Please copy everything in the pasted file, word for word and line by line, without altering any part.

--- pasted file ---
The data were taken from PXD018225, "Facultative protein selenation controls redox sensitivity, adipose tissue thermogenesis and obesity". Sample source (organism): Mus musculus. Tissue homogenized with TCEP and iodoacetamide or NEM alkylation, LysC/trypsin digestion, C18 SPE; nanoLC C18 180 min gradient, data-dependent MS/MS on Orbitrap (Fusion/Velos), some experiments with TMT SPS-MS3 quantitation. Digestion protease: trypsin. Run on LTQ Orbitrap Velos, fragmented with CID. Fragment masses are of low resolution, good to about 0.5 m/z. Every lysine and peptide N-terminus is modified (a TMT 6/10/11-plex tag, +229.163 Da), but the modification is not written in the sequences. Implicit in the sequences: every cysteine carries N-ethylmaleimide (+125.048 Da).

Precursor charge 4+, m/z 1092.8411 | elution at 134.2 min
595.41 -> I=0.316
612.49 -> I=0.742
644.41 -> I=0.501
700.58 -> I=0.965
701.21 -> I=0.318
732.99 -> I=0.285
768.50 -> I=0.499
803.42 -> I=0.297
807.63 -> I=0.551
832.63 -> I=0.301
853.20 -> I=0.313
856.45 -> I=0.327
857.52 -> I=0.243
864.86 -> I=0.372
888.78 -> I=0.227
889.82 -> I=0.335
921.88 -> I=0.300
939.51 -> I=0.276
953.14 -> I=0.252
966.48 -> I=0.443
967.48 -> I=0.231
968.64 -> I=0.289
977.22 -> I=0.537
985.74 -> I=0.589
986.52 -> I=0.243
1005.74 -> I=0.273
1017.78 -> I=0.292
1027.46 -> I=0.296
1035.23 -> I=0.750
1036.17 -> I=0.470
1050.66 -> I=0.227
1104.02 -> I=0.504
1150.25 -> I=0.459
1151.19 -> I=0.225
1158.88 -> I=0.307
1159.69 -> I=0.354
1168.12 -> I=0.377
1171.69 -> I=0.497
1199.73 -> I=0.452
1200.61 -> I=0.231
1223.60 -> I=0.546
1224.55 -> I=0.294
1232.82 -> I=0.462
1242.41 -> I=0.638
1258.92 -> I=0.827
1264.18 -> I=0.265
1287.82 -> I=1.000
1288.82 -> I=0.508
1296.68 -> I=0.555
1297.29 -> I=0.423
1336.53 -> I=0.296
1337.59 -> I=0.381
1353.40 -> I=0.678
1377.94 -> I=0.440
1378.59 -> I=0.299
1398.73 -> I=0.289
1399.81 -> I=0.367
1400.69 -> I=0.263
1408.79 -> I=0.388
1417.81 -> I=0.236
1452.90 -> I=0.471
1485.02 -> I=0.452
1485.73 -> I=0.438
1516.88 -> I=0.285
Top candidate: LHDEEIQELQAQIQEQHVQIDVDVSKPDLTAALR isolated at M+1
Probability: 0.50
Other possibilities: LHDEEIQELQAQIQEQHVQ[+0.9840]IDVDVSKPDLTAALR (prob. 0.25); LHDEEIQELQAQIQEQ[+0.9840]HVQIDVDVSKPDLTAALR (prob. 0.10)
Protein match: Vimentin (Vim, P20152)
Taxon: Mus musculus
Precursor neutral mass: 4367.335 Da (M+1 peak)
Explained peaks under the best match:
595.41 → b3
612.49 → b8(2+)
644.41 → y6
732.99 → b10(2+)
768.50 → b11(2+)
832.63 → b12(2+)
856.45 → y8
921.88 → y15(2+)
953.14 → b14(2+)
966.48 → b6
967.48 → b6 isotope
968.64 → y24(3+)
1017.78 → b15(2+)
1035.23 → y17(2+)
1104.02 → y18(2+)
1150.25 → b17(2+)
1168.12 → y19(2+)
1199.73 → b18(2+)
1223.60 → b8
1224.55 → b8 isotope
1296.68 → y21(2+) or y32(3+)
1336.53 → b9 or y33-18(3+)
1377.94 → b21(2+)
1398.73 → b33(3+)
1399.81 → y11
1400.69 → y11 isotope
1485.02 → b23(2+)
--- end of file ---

The data were taken from PXD018225, "Facultative protein selenation controls redox sensitivity, adipose tissue thermogenesis and obesity". Sample source (organism): Mus musculus. Tissue homogenized with TCEP and iodoacetamide or NEM alkylation, LysC/trypsin digestion, C18 SPE; nanoLC C18 180 min gradient, data-dependent MS/MS on Orbitrap (Fusion/Velos), some experiments with TMT SPS-MS3 quantitation. Digestion protease: trypsin. Run on LTQ Orbitrap Velos, fragmented with CID. Fragment masses are of low resolution, good to about 0.5 m/z. Every lysine and peptide N-terminus is modified (a TMT 6/10/11-plex tag, +229.163 Da), but the modification is not written in the sequences. Implicit in the sequences: every cysteine carries N-ethylmaleimide (+125.048 Da).

Precursor charge 4+, m/z 1092.8411 | elution at 134.2 min
595.41 -> I=0.316
612.49 -> I=0.742
644.41 -> I=0.501
700.58 -> I=0.965
701.21 -> I=0.318
732.99 -> I=0.285
768.50 -> I=0.499
803.42 -> I=0.297
807.63 -> I=0.551
832.63 -> I=0.301
853.20 -> I=0.313
856.45 -> I=0.327
857.52 -> I=0.243
864.86 -> I=0.372
888.78 -> I=0.227
889.82 -> I=0.335
921.88 -> I=0.300
939.51 -> I=0.276
953.14 -> I=0.252
966.48 -> I=0.443
967.48 -> I=0.231
968.64 -> I=0.289
977.22 -> I=0.537
985.74 -> I=0.589
986.52 -> I=0.243
1005.74 -> I=0.273
1017.78 -> I=0.292
1027.46 -> I=0.296
1035.23 -> I=0.750
1036.17 -> I=0.470
1050.66 -> I=0.227
1104.02 -> I=0.504
1150.25 -> I=0.459
1151.19 -> I=0.225
1158.88 -> I=0.307
1159.69 -> I=0.354
1168.12 -> I=0.377
1171.69 -> I=0.497
1199.73 -> I=0.452
1200.61 -> I=0.231
1223.60 -> I=0.546
1224.55 -> I=0.294
1232.82 -> I=0.462
1242.41 -> I=0.638
1258.92 -> I=0.827
1264.18 -> I=0.265
1287.82 -> I=1.000
1288.82 -> I=0.508
1296.68 -> I=0.555
1297.29 -> I=0.423
1336.53 -> I=0.296
1337.59 -> I=0.381
1353.40 -> I=0.678
1377.94 -> I=0.440
1378.59 -> I=0.299
1398.73 -> I=0.289
1399.81 -> I=0.367
1400.69 -> I=0.263
1408.79 -> I=0.388
1417.81 -> I=0.236
1452.90 -> I=0.471
1485.02 -> I=0.452
1485.73 -> I=0.438
1516.88 -> I=0.285
Top candidate: LHDEEIQELQAQIQEQHVQIDVDVSKPDLTAALR isolated at M+1
Probability: 0.50
Other possibilities: LHDEEIQELQAQIQEQHVQ[+0.9840]IDVDVSKPDLTAALR (prob. 0.25); LHDEEIQELQAQIQEQ[+0.9840]HVQIDVDVSKPDLTAALR (prob. 0.10)
Protein match: Vimentin (Vim, P20152)
Taxon: Mus musculus
Precursor neutral mass: 4367.335 Da (M+1 peak)
Explained peaks under the best match:
595.41 → b3
612.49 → b8(2+)
644.41 → y6
732.99 → b10(2+)
768.50 → b11(2+)
832.63 → b12(2+)
856.45 → y8
921.88 → y15(2+)
953.14 → b14(2+)
966.48 → b6
967.48 → b6 isotope
968.64 → y24(3+)
1017.78 → b15(2+)
1035.23 → y17(2+)
1104.02 → y18(2+)
1150.25 → b17(2+)
1168.12 → y19(2+)
1199.73 → b18(2+)
1223.60 → b8
1224.55 → b8 isotope
1296.68 → y21(2+) or y32(3+)
1336.53 → b9 or y33-18(3+)
1377.94 → b21(2+)
1398.73 → b33(3+)
1399.81 → y11
1400.69 → y11 isotope
1485.02 → b23(2+)